Congress vice president Rahul Gandhi’s strong public criticism of the now withdrawn ordinance protecting convicted MPs/MLAs may have embarrassed the government but has electrified the party, according to rural development minister Jairam Ramesh.
“What Rahul did was inevitable. It was a dramatic gesture since the government had failed to effectively communicate on the need for the ordinance and our nuanced argument got lost in media headlines,” Ramesh, the newly appointed coordinator of the party’s special group for the 2014 elections, said at an interaction with HT editors.
Ruling out next year's Lok Sabha polls as a clash between BJP PM candidate Narendra Modi and Gandhi, Ramesh said the Congress strategy would be party-specific and would not focus on an individual like the BJP.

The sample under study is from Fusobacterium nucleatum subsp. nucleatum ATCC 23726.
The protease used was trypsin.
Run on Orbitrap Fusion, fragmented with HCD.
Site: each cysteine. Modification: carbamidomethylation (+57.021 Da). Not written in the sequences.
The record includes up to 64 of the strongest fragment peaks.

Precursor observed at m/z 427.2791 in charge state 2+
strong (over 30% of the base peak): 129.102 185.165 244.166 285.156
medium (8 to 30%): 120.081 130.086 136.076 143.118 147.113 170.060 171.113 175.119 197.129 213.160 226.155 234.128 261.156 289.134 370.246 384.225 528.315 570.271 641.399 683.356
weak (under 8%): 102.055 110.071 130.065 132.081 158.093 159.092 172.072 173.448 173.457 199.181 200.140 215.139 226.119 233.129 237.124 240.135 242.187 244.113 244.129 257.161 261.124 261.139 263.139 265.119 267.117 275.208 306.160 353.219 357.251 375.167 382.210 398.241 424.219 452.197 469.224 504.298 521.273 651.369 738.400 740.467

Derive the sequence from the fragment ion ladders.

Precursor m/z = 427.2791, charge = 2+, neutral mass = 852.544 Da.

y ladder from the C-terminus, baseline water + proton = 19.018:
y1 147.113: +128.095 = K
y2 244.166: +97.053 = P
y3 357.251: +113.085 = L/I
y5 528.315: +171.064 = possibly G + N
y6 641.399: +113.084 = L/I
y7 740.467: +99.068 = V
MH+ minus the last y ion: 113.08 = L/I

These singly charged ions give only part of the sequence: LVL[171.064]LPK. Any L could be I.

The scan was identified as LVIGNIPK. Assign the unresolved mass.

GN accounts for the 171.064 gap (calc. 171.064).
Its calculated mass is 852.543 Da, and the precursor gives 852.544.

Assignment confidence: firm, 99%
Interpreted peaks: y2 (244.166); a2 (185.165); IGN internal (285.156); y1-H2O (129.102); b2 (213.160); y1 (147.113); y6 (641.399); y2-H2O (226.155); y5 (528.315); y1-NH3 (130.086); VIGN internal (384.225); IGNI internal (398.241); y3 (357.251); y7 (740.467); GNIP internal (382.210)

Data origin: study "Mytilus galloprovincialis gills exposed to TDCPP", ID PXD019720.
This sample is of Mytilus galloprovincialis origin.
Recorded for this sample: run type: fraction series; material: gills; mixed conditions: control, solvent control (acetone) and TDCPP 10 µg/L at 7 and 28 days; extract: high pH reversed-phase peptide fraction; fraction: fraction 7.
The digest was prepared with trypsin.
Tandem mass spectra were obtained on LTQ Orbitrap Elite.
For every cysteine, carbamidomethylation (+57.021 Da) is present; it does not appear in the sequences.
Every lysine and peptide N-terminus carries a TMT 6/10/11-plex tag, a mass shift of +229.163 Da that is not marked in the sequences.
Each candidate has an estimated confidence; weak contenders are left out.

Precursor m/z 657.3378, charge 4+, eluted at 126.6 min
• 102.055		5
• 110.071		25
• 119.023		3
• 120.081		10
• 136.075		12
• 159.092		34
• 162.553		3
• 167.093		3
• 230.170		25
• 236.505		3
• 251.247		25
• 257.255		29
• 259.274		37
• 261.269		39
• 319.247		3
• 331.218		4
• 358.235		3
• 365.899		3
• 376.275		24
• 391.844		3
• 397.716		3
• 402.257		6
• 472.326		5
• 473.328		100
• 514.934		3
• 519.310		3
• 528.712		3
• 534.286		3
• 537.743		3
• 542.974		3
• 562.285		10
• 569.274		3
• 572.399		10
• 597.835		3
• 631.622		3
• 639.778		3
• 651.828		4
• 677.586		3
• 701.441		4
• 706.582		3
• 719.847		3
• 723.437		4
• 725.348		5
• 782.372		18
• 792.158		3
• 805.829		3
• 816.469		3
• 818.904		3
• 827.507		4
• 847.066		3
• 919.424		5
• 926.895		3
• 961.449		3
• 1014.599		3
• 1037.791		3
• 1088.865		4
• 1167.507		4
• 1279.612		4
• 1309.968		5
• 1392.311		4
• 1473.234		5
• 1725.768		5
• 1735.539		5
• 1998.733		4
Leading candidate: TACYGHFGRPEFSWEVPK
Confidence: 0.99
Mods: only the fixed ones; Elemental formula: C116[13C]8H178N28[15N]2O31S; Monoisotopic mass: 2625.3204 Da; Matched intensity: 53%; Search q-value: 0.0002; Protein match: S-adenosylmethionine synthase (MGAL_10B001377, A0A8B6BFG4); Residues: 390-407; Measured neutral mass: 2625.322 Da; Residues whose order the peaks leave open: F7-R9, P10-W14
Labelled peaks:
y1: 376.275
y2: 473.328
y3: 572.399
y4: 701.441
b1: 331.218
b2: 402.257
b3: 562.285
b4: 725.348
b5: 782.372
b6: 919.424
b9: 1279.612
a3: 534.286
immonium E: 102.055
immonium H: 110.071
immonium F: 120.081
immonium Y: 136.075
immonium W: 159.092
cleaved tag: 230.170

Defending Gandhi’s non-aggressive style of public speaking, Ramesh said the young Congress leader should continue to be “his own self and should be judged by the media in totality and not by selectively focusing on a particular bit of his speeches.”
On the question of Congress shying away from projecting Gandhi as its prime ministerial candidate, Ramesh replied: “If we have a majority on our own, he will be our prime minister. Where is the need to announce him as the candidate?”
Ramesh, however, conceded that “it would be difficult for the Congress and impossible for the BJP” to get a majority on their own.
“The figure of over 200 seats will be a decent enough mark for us to be in the driver’s seat,” he said.
“Since 1991 there have been coalition governments in the country at the centre. I cannot discount this reality,” Ramesh said.